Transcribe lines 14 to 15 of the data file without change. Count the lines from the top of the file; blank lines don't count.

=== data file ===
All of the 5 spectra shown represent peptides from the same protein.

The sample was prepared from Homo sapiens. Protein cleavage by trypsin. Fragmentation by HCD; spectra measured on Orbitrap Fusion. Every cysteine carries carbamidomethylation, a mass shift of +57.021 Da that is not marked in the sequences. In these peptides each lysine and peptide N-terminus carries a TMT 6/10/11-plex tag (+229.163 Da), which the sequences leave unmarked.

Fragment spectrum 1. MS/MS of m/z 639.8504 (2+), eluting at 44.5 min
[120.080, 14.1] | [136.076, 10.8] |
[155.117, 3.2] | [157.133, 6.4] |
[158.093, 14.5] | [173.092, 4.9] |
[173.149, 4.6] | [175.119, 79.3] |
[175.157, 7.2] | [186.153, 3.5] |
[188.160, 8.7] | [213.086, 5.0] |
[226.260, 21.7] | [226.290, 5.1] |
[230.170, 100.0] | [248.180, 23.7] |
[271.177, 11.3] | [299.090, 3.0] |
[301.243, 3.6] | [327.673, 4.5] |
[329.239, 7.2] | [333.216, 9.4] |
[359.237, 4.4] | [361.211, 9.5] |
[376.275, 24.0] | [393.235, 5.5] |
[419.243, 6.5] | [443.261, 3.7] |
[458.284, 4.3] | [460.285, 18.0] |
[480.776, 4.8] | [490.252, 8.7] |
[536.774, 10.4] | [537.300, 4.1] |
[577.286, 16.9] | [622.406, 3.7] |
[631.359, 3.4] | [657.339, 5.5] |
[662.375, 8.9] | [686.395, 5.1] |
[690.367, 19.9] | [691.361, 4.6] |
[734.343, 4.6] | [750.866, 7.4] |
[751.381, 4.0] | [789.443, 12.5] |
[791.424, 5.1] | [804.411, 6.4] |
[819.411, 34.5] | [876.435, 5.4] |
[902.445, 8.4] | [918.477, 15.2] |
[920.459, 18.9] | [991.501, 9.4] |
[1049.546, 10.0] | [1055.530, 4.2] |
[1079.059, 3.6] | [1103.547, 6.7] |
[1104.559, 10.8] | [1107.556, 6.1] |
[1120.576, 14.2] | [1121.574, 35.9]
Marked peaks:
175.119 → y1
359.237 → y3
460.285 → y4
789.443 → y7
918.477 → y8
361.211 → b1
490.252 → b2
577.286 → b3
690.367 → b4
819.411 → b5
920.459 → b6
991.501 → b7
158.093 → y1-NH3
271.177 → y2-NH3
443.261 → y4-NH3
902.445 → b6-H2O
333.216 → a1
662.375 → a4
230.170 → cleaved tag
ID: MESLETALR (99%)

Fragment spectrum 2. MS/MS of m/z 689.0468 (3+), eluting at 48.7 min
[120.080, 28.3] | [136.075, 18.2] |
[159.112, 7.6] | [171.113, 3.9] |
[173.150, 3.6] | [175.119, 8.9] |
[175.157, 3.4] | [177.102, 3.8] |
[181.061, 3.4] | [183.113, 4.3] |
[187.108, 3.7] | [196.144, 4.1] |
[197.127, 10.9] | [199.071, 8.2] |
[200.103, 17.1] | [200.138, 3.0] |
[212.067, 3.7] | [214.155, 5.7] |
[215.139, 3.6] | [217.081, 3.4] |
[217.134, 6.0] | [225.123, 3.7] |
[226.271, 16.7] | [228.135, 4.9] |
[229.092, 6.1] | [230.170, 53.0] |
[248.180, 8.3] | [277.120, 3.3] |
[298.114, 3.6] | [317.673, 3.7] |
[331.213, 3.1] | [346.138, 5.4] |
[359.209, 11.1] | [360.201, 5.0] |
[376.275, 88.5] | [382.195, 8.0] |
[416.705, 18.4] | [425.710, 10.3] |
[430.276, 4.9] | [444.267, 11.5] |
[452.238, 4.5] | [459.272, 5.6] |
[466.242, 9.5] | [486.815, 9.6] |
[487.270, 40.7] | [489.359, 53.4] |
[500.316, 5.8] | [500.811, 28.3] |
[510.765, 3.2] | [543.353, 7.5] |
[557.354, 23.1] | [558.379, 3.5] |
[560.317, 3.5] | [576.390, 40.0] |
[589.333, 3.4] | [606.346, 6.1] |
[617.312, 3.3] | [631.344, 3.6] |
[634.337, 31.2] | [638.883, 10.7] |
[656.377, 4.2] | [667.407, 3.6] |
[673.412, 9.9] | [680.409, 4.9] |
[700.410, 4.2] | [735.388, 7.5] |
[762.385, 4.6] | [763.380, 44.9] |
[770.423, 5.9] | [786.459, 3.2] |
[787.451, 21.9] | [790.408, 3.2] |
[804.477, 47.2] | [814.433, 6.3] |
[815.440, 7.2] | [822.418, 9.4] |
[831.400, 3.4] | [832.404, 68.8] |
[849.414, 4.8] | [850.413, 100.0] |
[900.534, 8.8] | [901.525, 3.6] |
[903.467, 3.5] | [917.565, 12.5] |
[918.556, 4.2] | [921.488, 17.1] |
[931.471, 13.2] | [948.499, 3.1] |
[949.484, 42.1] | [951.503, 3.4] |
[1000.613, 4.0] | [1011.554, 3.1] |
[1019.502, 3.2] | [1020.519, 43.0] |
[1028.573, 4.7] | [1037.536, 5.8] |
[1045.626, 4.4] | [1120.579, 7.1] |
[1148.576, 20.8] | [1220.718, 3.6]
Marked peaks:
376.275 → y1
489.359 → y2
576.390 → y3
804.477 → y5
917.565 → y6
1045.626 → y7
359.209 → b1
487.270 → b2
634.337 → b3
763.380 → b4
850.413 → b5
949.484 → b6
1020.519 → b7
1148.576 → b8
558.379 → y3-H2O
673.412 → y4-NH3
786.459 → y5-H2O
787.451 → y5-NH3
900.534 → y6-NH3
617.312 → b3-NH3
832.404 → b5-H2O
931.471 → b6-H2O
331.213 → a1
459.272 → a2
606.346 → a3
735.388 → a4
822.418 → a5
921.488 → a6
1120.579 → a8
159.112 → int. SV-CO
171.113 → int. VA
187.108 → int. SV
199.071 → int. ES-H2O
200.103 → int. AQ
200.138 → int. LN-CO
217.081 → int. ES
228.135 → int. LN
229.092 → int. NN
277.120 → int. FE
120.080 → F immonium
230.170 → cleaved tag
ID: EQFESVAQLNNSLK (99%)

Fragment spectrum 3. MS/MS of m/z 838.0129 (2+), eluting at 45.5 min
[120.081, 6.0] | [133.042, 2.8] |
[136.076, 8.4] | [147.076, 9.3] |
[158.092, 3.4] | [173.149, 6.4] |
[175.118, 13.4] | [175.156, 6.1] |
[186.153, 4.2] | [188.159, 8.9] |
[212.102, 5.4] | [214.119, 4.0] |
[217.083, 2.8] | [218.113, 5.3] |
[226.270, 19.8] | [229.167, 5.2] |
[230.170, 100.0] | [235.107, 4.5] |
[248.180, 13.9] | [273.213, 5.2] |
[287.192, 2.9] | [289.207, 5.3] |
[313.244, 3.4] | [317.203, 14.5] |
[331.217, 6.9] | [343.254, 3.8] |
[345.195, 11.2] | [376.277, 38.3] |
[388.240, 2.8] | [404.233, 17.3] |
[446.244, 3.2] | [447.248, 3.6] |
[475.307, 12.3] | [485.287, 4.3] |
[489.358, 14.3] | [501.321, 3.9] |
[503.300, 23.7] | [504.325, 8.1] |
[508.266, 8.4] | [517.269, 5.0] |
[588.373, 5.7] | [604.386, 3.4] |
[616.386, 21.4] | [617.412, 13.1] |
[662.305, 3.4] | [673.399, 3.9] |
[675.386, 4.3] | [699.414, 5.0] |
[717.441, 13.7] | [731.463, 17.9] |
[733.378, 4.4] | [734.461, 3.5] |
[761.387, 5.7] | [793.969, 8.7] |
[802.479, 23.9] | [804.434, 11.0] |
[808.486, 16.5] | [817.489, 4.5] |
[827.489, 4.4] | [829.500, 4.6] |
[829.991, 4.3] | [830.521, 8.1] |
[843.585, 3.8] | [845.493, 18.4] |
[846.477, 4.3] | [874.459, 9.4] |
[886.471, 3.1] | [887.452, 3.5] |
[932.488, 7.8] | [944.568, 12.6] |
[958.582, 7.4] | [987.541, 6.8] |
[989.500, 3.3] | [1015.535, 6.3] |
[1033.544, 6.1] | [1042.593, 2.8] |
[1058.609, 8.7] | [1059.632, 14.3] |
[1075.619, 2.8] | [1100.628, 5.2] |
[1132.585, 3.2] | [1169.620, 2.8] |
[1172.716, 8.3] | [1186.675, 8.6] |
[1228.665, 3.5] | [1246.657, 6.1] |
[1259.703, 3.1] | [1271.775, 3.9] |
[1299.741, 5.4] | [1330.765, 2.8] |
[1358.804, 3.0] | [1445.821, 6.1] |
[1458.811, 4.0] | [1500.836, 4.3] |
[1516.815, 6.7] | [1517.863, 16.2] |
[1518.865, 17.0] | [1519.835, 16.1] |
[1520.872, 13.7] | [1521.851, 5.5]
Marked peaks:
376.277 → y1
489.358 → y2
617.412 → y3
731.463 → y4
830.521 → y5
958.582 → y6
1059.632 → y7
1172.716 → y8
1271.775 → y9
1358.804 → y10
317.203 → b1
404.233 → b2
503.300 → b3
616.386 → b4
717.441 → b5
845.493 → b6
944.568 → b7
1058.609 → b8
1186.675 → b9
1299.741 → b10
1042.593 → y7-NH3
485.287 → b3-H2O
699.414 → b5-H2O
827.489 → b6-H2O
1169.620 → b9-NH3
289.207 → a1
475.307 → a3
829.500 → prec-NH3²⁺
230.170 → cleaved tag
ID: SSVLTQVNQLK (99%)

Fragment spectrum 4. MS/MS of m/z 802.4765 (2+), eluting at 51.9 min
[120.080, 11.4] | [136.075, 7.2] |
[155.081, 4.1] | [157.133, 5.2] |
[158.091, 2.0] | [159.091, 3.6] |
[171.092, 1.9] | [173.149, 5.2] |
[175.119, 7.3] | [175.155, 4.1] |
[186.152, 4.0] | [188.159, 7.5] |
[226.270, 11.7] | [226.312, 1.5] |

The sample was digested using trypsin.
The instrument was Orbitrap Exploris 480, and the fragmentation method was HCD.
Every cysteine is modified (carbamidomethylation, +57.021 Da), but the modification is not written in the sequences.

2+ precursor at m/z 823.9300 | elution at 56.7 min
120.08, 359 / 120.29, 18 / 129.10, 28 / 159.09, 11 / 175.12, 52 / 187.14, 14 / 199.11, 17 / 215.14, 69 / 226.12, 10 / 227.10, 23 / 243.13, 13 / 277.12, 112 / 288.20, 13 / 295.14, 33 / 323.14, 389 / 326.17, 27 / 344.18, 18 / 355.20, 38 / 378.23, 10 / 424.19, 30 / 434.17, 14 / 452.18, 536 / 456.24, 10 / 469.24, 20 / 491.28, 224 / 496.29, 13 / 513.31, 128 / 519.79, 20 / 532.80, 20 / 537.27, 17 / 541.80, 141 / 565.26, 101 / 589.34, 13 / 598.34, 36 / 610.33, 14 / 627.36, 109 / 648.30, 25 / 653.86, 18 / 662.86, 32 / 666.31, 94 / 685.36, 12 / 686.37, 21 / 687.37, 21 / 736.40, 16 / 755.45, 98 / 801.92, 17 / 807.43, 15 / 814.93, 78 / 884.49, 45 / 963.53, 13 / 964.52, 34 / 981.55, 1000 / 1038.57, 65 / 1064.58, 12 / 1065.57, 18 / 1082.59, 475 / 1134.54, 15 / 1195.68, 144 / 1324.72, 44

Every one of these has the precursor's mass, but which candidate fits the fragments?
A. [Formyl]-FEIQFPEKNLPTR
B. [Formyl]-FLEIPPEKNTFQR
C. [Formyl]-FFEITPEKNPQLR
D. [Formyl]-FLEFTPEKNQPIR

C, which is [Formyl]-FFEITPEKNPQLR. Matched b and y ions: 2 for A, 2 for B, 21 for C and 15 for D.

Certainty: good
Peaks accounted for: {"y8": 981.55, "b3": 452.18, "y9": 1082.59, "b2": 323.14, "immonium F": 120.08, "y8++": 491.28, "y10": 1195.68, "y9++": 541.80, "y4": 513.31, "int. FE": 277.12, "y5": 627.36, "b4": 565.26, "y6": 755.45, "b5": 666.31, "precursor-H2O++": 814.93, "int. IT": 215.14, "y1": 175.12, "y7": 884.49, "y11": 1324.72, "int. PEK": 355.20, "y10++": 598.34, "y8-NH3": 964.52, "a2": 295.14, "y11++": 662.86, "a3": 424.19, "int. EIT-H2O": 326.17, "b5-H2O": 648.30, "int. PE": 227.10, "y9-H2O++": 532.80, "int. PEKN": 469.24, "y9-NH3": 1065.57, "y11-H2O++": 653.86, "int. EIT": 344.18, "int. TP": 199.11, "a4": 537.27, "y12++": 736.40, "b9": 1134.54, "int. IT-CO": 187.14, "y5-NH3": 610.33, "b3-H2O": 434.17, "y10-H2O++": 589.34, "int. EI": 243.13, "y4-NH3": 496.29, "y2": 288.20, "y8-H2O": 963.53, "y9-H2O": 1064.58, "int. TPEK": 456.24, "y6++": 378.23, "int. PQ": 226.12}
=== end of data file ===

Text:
[329.239, 7.2] | [333.216, 9.4] |
[359.237, 4.4] | [361.211, 9.5] |